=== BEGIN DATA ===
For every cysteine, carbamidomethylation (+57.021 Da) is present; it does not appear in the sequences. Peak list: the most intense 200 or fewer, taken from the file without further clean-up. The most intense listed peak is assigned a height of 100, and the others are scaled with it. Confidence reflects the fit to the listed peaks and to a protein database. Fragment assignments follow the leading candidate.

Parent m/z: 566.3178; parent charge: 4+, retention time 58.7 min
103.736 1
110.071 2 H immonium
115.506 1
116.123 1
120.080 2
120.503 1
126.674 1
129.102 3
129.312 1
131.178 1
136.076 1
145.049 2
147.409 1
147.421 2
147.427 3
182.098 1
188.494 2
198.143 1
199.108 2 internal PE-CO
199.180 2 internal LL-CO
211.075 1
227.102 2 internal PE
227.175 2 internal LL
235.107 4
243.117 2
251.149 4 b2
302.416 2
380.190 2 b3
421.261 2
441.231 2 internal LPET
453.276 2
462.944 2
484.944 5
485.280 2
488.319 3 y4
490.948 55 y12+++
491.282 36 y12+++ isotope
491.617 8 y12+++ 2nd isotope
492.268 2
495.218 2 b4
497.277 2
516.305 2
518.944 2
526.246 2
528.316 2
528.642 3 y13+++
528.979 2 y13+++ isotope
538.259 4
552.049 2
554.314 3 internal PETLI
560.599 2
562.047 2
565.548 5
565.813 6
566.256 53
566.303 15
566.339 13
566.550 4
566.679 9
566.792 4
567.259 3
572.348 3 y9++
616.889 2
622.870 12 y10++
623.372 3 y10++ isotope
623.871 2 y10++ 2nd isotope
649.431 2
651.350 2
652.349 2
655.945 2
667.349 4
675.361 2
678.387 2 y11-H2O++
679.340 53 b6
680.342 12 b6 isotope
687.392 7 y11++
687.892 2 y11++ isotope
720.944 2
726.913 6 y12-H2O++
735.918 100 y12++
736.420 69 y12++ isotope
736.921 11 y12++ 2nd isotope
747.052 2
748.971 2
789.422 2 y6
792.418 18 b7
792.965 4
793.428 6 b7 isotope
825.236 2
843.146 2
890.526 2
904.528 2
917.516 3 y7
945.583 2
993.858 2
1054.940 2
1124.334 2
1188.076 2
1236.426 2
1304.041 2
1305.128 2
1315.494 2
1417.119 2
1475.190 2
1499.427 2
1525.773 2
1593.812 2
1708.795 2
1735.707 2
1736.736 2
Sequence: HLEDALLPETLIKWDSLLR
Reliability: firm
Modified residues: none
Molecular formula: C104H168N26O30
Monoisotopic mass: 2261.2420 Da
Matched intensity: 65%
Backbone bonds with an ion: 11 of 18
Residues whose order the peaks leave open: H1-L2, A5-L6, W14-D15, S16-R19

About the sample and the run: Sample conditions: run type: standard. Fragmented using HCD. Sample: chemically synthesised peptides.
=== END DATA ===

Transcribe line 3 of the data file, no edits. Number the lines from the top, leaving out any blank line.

103.736 1